On Oct. 4, President Laurie Carter announced Dr. Eric Mayes as the new Vice President for Diversity, Equity and Inclusion (DEI). Mayes is currently serving as the founding executive director of the Center for Educational Equity and associate professor within the College of Education and Health Professions at the University of Arkansas.
Beginning in November, Mayes will be in the office and overseeing the current DEI initiatives, including development of an Antiracism Task Force plan, improvement on the Bias Incident Report process, continued effort on a permanent hate speech policy, a Preferred Name Policy as well as 20 other initiatives, as stated in the community email announcing his hiring.
The administration has been searching for new candidates to fill the vacancy of the position since this August, following former Vice President for Diversity and Inclusion Kimberly Barrett’s retirement.
At the end of the hiring process, the search committee, which consisted of student, staff and faculty representatives, made its recommendation for Mayes to President Carter, according to Michael Mizrahi, Professor of Music and faculty representative on the search committee.
During an interview with the committee, Mayes conveyed an understanding and urgency to address the challenges about DEI at Lawrence, Director of Human Resources Tina Harrig said. His philosophy on effective communication and his ability to facilitate change were areas of strength that the search committee believes will greatly benefit our community, Harrig said.
Assistant to the President and Secretary to the Board of Trustees Christyn Abaray said that Mayes’ experience in DEI and passion in his past research and expressions, as well as knowledge regarding how to push a community towards DEI, made him stand out as the best candidate.
“From the beginning of the interview… Dr. Mayes stood out,” Abaray said. “It just crystalized when he visited the campus … How quickly you can see how he is seeing himself here and asking questions as if he is already here.”
Junior Malcolm Davis, the chair of Lawrence’s Committee on Diversity Affairs (CODA) and a student representative on the search committee, feels connected to Mayes’ background as a BIPOC individual who understands how it feels to be a part of the marginalized student body. Mayes has been a professor and a staff member in higher education institutions, Davis said, and with these multidimensional experiences, he will be able to connect and communicate with every part of the campus.
Before his position at the University of Arkansas, Mayes served as an assistant professor of educational leadership and chair of the school’s Diversity and Civility Committee at John Hopkins University’s School of Education. Prior to that, Mayes worked at the Children’s Defense Fund as a national deputy director, leading initiatives surrounding national education reform, service learning, social justice and leadership development.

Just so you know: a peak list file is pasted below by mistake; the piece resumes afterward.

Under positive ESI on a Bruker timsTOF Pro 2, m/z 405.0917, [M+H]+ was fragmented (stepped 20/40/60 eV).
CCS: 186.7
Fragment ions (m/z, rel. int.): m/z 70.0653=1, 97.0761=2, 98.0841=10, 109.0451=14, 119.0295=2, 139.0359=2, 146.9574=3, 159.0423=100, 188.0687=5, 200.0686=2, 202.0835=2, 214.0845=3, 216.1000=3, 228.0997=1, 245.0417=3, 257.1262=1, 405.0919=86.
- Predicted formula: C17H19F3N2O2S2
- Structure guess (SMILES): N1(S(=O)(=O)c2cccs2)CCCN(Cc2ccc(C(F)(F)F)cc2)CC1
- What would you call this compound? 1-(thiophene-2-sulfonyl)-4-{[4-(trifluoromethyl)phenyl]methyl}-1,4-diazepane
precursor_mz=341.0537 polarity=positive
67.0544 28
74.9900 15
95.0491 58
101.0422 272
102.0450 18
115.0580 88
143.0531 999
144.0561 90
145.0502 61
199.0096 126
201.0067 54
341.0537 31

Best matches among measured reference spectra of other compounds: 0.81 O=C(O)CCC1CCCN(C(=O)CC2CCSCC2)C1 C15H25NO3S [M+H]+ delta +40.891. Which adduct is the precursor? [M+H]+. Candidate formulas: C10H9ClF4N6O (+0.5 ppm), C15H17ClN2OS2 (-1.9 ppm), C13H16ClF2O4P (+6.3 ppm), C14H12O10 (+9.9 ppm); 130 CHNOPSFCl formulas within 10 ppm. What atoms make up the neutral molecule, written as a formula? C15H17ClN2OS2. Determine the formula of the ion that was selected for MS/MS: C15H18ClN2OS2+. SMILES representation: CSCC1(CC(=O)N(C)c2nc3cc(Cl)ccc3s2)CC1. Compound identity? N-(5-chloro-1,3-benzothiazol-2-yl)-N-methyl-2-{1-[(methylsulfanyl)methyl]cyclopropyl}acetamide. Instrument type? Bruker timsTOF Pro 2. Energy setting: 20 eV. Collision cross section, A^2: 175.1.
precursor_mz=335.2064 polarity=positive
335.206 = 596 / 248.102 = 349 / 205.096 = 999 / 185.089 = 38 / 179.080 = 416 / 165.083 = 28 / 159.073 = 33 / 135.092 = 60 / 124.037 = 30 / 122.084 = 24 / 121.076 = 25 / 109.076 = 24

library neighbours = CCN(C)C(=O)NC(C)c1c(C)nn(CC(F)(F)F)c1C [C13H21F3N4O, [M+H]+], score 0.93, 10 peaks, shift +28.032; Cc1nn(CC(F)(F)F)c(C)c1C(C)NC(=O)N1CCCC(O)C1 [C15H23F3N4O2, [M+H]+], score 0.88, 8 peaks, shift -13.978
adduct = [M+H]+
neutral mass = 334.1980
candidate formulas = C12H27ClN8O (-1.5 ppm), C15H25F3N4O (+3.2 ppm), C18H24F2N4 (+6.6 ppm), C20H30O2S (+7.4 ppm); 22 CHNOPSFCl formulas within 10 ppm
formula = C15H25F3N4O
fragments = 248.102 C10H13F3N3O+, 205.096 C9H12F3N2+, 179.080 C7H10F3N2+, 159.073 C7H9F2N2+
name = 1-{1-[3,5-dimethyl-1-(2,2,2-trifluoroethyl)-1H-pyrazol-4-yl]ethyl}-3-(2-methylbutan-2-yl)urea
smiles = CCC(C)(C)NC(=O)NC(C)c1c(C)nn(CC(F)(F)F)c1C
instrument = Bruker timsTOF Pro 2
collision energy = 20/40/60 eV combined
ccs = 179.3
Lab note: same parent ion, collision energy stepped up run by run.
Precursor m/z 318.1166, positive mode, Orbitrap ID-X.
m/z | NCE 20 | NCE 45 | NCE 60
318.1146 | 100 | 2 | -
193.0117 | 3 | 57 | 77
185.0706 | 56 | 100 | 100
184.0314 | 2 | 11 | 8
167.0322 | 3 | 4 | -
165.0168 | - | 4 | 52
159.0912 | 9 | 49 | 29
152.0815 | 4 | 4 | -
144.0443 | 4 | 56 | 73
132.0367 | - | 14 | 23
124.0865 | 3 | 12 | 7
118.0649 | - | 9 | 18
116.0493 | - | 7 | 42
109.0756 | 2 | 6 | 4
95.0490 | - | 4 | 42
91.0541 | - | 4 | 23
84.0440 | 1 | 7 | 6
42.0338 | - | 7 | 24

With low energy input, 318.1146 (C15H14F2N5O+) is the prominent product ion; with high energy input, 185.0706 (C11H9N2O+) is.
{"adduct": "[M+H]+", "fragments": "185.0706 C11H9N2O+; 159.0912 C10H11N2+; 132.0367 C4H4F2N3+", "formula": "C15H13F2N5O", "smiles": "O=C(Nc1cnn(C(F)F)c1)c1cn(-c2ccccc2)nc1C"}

With all the political movements occurring across the country in recent years, Abaray said the demand for expertise in DEI is high in many organizations. The administration wanted to coordinate a well–thought out and yet quick process to find the best candidate, Abaray said.
As part of this, the search committee determined a set of requirements for the new Vice President for DEI. The committee was looking for an individual who understands Lawrence in its needs and challenges regarding DEI, collaborates with different constituencies on campus and plans to be especially visible to campus, according to Davis.
“As the student [representatives]…[we] really pushed to advocate in the interview for someone who is going to be visible to campus,” Davis said. “It will be someone who is going to advocate for everybody on campus.”
Mizrahi added that the search committee was also looking for someone with a clear vision of how their past experiences and expertise could help Lawrence make positive changes in the area of DEI, Mizrahi said.
According to Abaray, the administration collaborated with search firm Carrington & Carrington Ltd., which was responsible for searching for and reaching out to candidates based on a position description drafted by the search committee in early August. Carrington & Carrington also administered a screening process before the candidates came to Lawrence for the final interview, Abaray said.
In September, the search committee interviewed the final candidates at their visits to campus, according to Rosa Tapia, professor of Spanish and a faculty representative on the search committee. The candidates spent time with representatives on the search committee and toured Appleton to gain a better understanding of the Lawrence community, according to Abaray.
Davis also emphasized the importance of the position being filled at this time. Diversity organizations’ leaders are tired from leading diversity projects on campus, Davis said, and having administration working on DEI initiatives is important so that there is a leader who can oversee these projects.